- JHMRF Pump Priming Grant
- JHMRF to hold scientific workshop
- JHMRF spends £450,000 on new research projects
- Oncologist researcher makes conference debut with help of JHMRF
- Lily presents to South African conference
- Radiotherapy helped one in three in largest ever trial
- Hope in mesothelioma research
- The SYSTEMS Study
- Top ten mesothelioma research priorities announced
- JHMRF funds new research projects
- COMMAND study investigates mesothelioma drug
- NIHR welcomes proposals for research into mesothelioma
- Survey launched to help identify mesothelioma treatment uncertainties
- University of Leicester leads groundbreaking mesothelioma trials
- Phase II TroVax® trial begins
- Fund awards £120,000 for chemotherapy research
- Research portfolio update
- Clinical Trials in Mesothelioma
- New clinical fellowship funded
- Research Award 2012
August 19, 2015
Is radiotherapy useful for treating pain in mesothelioma? Recipient of JHMRF’s Brother Peter Fellowship, Nicholas-MacLeod, conducted a multi centre study to find out.
Patients with mesothelioma may suffer from pain, which in some cases can be severe and difficult to treat with painkilling drugs. Radiotherapy has been given for a number of years to attempt to relieve pain but there is very little evidence to support this use. In addition, giving radiotherapy in this situation is complicated by the fact that mesothelioma affects the lining of the entire lung. If radiotherapy is given to the entire lung, this can be associated with side effects that may negate any potential gains in terms of pain control.
The SYSTEMS study was a multi centre study performed in the UK in which patients with mesothelioma received a standard dose of radiotherapy over 5 days to the area of pain. The patients were followed up for 12 weeks and the number of patients who responded to radiotherapy was recorded. The study was open to recruitment between June 2012 and December 2013. In total, 40 patients were recruited between cancer centres in Glasgow, Edinburgh and Sheffield. 14 patients had improvement in their pain 5 weeks after the radiotherapy, with 5 patients having a complete resolution of their pain. No changes in other factors such as breathlessness and quality of life were detected in the duration of the study but this could be explained by the relatively small number of participants.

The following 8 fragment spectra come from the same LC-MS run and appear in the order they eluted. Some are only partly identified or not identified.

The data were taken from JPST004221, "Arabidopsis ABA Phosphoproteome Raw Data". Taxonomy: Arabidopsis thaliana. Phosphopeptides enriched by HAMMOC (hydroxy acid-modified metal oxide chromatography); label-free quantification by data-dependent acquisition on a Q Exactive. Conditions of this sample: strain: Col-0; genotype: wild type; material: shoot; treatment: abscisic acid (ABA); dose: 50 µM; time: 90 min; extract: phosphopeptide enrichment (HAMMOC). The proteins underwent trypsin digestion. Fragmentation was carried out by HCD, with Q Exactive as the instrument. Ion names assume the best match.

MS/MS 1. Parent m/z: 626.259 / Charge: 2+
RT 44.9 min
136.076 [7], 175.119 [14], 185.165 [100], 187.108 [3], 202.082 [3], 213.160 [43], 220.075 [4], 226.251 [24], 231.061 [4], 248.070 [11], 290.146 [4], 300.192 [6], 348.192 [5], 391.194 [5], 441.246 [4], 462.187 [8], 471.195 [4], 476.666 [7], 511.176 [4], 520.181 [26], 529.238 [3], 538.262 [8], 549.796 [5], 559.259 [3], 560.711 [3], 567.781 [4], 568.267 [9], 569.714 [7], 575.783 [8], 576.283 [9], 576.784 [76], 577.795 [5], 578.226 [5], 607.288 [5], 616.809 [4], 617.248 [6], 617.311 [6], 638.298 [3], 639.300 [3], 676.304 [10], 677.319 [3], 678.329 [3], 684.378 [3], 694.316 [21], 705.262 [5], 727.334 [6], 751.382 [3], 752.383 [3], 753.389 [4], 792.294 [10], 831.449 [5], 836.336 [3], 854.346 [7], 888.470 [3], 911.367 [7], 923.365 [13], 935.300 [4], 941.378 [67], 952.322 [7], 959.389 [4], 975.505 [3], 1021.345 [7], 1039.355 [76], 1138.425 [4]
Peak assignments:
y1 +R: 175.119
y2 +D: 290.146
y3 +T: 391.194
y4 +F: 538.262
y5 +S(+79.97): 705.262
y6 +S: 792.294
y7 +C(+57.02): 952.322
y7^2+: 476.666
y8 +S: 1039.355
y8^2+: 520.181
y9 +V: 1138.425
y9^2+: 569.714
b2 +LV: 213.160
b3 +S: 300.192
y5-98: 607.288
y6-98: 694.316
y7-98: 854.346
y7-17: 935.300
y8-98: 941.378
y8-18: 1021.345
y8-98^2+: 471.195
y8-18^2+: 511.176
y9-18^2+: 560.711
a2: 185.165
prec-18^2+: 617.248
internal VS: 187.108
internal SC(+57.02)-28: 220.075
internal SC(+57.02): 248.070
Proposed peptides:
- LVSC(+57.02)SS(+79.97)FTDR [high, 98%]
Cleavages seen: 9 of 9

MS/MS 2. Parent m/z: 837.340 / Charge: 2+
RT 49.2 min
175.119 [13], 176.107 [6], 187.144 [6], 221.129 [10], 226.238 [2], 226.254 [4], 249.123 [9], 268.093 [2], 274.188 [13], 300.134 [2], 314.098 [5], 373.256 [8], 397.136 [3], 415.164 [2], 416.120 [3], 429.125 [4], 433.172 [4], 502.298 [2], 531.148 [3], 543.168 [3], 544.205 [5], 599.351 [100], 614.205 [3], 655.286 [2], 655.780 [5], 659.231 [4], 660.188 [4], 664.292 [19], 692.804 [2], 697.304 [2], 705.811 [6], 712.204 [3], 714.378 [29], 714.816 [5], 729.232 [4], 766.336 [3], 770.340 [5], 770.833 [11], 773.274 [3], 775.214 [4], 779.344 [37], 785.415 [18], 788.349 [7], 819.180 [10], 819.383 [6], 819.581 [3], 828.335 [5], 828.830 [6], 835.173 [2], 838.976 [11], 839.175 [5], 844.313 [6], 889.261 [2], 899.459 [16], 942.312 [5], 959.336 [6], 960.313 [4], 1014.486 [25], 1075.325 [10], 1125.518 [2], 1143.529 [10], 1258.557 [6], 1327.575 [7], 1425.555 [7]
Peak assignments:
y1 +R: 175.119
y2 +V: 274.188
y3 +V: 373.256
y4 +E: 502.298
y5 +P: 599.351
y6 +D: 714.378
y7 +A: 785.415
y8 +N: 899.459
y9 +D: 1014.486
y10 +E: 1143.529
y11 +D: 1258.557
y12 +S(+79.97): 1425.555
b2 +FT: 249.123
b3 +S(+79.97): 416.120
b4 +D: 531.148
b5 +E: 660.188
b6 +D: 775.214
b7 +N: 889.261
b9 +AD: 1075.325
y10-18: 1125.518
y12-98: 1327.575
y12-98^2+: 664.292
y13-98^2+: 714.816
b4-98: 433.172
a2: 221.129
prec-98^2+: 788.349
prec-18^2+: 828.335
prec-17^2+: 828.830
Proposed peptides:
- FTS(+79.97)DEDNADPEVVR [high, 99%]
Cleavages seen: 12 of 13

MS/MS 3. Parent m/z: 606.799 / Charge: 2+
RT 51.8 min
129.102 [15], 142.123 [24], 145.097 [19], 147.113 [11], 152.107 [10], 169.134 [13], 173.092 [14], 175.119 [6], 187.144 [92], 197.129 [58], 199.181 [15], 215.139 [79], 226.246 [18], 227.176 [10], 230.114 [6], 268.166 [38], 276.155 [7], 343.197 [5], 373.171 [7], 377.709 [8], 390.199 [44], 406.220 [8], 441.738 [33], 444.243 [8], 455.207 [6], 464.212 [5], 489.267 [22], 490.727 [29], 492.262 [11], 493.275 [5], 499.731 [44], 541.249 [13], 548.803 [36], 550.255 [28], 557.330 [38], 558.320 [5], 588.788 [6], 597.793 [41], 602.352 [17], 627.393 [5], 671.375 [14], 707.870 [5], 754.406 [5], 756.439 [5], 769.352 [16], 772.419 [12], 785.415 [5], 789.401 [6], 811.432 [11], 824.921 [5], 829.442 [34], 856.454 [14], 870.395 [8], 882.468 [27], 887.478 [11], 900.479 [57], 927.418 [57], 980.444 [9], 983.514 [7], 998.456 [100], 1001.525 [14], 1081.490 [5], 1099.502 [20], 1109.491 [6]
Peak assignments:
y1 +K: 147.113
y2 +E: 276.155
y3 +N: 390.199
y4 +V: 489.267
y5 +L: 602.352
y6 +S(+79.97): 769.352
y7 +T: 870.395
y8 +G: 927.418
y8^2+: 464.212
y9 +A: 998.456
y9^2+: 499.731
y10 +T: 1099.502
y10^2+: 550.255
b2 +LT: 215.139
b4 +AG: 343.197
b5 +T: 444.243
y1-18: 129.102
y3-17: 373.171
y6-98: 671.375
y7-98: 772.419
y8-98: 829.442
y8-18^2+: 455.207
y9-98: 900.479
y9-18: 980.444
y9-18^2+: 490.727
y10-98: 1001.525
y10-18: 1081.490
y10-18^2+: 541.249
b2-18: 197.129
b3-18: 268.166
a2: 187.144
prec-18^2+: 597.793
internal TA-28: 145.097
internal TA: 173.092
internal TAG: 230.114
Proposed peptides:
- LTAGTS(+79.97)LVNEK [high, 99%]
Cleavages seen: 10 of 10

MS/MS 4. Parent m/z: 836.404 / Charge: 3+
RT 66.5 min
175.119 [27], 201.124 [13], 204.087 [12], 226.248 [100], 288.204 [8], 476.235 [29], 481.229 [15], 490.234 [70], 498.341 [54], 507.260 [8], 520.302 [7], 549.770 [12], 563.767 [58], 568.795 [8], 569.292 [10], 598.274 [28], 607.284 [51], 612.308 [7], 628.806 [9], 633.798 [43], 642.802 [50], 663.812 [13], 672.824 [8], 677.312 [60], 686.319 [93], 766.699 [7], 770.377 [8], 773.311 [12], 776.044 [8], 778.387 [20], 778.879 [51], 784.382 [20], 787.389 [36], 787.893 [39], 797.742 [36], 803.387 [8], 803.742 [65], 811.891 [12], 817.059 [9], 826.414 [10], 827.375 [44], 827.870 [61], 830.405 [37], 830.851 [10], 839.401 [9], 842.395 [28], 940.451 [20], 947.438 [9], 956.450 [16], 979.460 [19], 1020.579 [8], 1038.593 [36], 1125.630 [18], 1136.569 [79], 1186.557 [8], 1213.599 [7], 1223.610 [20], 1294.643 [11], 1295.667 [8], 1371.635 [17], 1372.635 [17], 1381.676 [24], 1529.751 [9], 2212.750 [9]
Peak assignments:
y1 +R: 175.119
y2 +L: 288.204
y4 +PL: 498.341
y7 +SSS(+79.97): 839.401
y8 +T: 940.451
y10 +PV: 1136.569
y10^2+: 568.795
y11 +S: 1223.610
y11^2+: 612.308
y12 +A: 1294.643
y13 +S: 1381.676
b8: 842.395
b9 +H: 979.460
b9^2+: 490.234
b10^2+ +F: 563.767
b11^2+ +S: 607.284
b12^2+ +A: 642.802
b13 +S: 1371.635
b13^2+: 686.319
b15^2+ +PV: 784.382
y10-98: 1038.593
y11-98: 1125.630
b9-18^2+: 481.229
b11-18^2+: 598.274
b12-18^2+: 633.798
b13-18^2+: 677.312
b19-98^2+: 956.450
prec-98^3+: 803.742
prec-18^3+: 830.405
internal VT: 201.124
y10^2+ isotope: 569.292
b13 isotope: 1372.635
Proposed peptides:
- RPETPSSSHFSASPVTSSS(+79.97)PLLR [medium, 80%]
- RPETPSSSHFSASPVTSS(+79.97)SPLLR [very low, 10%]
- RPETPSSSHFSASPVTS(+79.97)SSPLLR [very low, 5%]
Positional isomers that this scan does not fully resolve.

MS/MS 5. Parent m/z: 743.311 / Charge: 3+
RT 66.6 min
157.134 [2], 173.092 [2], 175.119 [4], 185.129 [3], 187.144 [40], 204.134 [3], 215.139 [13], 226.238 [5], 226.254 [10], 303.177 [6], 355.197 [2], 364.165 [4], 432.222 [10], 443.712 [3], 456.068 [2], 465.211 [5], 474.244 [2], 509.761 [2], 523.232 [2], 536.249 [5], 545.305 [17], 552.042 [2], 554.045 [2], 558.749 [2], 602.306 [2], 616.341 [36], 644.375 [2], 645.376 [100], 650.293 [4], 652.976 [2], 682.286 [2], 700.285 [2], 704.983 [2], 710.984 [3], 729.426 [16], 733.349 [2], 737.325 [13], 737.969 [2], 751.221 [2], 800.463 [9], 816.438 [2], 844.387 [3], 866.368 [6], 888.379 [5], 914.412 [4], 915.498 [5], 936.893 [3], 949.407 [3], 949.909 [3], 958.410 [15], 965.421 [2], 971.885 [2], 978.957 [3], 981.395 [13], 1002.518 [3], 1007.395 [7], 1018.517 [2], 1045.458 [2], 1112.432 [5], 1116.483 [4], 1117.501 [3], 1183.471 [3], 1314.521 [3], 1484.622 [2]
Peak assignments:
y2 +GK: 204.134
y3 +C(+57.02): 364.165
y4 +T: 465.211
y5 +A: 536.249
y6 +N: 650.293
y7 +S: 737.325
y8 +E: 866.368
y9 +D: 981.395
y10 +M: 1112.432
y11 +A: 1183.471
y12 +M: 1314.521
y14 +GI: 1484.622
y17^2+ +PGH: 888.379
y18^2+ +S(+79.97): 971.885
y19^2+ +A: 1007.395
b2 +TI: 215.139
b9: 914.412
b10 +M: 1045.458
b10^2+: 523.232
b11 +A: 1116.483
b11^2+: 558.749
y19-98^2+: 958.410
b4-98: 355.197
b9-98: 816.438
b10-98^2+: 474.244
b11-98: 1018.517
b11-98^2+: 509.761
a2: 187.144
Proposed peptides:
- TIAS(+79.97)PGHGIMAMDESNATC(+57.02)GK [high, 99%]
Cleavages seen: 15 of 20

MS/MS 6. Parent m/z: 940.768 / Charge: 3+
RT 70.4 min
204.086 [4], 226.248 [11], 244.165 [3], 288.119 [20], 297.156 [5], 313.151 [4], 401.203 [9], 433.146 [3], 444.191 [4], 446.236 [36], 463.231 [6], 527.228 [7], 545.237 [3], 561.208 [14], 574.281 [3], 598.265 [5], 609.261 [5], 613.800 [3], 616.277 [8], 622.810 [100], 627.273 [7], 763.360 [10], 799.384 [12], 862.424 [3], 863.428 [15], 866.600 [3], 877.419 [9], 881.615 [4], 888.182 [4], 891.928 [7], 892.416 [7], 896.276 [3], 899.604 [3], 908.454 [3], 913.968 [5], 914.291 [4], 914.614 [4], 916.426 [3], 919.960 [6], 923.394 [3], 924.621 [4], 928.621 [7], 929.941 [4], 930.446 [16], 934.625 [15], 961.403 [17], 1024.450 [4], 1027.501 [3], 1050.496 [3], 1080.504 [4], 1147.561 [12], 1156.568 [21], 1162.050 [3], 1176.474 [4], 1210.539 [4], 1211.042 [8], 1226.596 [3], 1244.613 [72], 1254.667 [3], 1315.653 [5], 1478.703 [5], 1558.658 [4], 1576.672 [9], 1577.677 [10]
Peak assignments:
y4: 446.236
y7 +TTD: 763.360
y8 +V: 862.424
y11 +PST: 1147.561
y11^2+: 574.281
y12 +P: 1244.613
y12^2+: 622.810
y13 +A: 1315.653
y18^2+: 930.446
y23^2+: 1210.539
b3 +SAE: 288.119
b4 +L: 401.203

The improvement seen in pain control in this study is encouraging. The SYSTEMS study was the largest study ever to look at radiotherapy for pain control in mesothelioma. The study would not have been possible without the support of the JHMRF and I cannot thank the charity enough for awarding me the Brother Peter Fellowship which enabled me to carry out this work. The main results from the study were recently published in the Journal of Thoracic Oncology.
Given the positive results achieved in the SYSTEMS study, further funding has been obtained from the JHMRF. A research fellow is in the process of being appointed to run the follow-on SYSTEMS 2 study. This study will be a randomised controlled trial where patients with mesothelioma related pain will receive either standard dose radiotherapy or a higher dose of radiotherapy to see if a higher dose can bring about an improvement in pain control. This study is due to open to recruitment within the next few months and should be open in many centres throughout the UK. It will be the first study of its kind in mesothelioma and will hopefully give further insight into the optimal management of pain in mesothelioma